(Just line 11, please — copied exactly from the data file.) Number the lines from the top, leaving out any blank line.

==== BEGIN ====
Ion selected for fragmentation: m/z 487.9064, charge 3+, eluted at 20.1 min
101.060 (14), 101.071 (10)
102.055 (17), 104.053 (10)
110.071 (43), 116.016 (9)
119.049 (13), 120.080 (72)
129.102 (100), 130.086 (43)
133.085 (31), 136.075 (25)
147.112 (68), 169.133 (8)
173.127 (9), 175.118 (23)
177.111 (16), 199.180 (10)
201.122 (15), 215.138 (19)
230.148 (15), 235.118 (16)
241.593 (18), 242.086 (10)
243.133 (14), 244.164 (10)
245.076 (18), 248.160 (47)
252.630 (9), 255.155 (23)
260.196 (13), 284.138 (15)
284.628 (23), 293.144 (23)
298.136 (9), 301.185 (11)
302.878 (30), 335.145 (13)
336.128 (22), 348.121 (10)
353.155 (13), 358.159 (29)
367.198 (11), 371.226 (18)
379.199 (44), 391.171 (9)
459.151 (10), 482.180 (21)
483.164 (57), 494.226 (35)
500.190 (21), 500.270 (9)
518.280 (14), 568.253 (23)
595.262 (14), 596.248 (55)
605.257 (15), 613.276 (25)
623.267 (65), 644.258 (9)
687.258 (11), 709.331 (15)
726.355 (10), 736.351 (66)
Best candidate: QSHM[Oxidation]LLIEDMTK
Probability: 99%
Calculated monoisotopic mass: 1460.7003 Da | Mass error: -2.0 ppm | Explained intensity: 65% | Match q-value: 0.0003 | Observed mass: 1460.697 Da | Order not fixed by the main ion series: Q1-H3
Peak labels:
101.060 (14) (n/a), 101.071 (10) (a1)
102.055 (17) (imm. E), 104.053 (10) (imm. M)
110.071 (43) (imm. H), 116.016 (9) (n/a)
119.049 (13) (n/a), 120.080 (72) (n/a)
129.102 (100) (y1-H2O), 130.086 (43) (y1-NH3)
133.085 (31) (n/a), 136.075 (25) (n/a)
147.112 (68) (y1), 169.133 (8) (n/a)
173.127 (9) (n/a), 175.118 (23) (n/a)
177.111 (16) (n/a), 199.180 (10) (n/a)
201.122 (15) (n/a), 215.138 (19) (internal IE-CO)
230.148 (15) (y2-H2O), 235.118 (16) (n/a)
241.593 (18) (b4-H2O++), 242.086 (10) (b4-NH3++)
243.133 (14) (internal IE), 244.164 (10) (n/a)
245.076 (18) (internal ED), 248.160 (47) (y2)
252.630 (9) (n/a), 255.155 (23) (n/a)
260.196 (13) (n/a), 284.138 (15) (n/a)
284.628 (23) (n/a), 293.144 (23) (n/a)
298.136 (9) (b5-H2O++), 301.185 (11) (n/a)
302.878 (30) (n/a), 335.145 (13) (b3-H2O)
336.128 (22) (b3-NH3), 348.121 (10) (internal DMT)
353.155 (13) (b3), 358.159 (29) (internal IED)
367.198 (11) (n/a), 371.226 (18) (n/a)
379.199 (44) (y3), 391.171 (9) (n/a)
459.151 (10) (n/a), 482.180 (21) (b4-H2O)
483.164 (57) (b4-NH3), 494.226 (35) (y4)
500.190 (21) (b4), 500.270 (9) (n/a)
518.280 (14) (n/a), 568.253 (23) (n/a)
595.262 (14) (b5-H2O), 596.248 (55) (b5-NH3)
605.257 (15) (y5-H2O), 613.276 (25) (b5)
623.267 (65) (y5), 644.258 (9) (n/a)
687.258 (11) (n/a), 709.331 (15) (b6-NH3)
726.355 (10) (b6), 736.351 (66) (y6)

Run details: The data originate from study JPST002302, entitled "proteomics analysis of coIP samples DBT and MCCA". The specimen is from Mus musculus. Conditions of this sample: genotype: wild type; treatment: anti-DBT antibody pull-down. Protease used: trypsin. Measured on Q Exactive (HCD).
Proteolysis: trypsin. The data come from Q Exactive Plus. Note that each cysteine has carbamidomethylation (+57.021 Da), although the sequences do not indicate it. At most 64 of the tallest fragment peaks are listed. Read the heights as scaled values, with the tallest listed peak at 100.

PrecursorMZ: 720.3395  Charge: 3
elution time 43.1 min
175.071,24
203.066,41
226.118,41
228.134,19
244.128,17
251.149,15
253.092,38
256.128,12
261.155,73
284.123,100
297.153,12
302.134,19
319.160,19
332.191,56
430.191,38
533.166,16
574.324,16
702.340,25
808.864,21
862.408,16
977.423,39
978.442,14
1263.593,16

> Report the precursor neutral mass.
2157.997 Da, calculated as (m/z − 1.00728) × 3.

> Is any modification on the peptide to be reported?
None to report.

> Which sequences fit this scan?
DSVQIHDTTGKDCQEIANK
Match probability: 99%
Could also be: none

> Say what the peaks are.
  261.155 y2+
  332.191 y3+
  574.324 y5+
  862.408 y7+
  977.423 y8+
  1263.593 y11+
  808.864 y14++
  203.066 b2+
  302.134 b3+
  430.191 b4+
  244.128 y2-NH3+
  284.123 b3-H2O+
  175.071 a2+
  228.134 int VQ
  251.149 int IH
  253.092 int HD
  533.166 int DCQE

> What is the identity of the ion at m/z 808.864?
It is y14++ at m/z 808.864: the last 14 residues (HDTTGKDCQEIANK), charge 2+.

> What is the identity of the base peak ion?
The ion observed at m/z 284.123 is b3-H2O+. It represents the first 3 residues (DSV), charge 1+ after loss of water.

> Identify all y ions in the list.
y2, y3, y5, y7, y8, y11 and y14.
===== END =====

201.122 (15), 215.138 (19)